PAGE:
As you continue your journey, you will come upon Michelangelo's "Doni Tondo", a painting of the Holy Family completed in the early 16th century and during the transitional phase from the "Renaissance" period to that of "Mannerism", around 1520. Giotto, Lippi, Carravagio, Raphael (Self Portrait), Leonardo (the unfinished Adoration of the Magi, Annunciation), Titian (Venus d'Urbino) Piero Della Francesca (Duke of Urbino), Parmigianino (The Madonna of the Long Neck) and countless others are all here and you'll discover them too throughout your tour. There are also rooms of Italian sculptures where you'll find Bernini's statue of The Martyred St. Lawrence. And you'll happen upon the Tribuna Room that I mentioned before, an octagonal shaped room with vivid red walls that houses the Medici's most treasured and valuable pieces. With so much to explore, the museum offers hours of contemplation for those who appreciate the fine artistry on display here.
As you weave in and out of all of the connecting rooms, be sure to notice the ceilings in the outer hallways. What are known in the artistic world as "grotesques", not because of the subject matter but of the origin of the art form itself, are frescos painted in the 16th and 17th centuries. This style of painting derives its name from where they were first discovered, on the ceilings of grottos, hence "grotesques".
At last, we have almost completed our tour and here we are in the 18th Century. But, before we leave the centuries behind, there is one fascinating element of this museum that I want to share with you, a spectacular walkway known as the Vasari Corridor, which was designed by the artist in 1565 as a wedding present to Francesco I de Medici and Joan of Austria. This "secret passageway" stretches from the Uffizi Gallery, down along the Arno River, across via the Ponte Vecchio, and finally adjoins the Pitti Palace and Boboli Gardens in Oltrarno (other side of Arno). It was reserved exclusively for the Medici who traveled this kilometer long passageway by pulling themselves by hand along its entire length. Dismaying as it may be, this clandestine corridor is not open to general public. However, if your one of the lucky ones who may traverse its path as part of a special group or school tour, you're in for a real treat.
Now that we are at the end of our first tour in Florence, allow me to impart a few essential planning tips. Before you leave, investigate the places you plan to visit via online and printed resources. Also, check out the many tour websites that feature group and private tours of the city, the churches, the museums and other popular sights. Although a few hours in length, these tours are a great introduction for the first time visitor.
We booked our tour, almost a full day, through rel=nofollow [http://www.tours-italy.com/florence-city_tours-day_tour_florence.htm#/]Avventure Bellissime. One of their most popular, this tour features a guided city walk in the morning to learn about the architecture, the historical sights, the Medici, Dante and the role that Florence played in one of the most influential and reawakening periods in history, the Renaissance! Following the morning walk, there is a guided tour of the Accademia Museum to see Michelangelo's David. And, later in the afternoon, a tour of the Uffizi Gallery. I strongly recommend this tour and it's well worth the price because not only do you get a great introduction to the city and learn the significance of the architecture, the popular sights, etc, you don't have to worry about the price of museums nor the strongly recommended advanced reservations. If a whole day tour doesn't appeal to you, then book a scaled down tour of just one museum. The site offers a variety so explore!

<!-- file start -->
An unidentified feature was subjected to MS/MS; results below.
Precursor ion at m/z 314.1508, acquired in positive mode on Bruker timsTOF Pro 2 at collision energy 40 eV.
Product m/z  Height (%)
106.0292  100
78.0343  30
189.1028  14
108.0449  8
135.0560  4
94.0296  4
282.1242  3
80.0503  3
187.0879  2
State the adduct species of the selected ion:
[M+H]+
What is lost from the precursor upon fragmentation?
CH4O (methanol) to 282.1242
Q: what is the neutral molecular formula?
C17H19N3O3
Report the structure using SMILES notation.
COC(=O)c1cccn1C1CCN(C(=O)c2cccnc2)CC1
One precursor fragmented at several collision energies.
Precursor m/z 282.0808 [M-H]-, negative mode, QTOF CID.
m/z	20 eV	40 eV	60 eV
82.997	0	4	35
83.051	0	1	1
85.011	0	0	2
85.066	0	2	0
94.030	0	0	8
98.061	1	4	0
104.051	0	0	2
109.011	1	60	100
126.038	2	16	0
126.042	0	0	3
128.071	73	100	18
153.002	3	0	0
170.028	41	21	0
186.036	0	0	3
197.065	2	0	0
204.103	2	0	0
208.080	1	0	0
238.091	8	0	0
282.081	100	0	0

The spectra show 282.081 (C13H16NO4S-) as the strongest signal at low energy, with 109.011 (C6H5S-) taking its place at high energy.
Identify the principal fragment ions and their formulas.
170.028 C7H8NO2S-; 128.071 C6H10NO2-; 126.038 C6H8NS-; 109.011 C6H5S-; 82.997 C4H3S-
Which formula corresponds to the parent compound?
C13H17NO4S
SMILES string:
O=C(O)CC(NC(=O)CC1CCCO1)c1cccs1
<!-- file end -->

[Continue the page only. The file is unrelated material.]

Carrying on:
If touring doesn't appeal to you, I strongly urge you to make reservations for the museums at the very least. You can do this online or by calling the museums and although a nominal fee is charged, it's well worth it! And be sure to rent an audio guide so you don't miss a thing. I do have one last tip to share but be sure you don't tell anyone! Ask your hotel to make the reservations for you. Since you are a paying customer, you will find they are most amenable. Our friend at the hotel we stayed in Florence was only too happy to oblige when we asked her to book the Uffizi and Academia. Finally, leave your cameras in your rooms because no pictures allowed. However, if you want to see photos of the museum and of the famous paintings mentioned, visit my travel blog at the address below. Arrivederci!
For more exciting stories, pictures and planning advice for touring the sites, sounds and tastes in Italy and France, be sure to visit [http://theeurotraveler.com] often!
Article Source: [http://EzineArticles.com/?The-Uffizi-Gallery-in-Florence,-Italy---A-Tourist-Study-of-the-Masters&id=1895557] The Uffizi Gallery in Florence, Italy - A Tourist Study of the Masters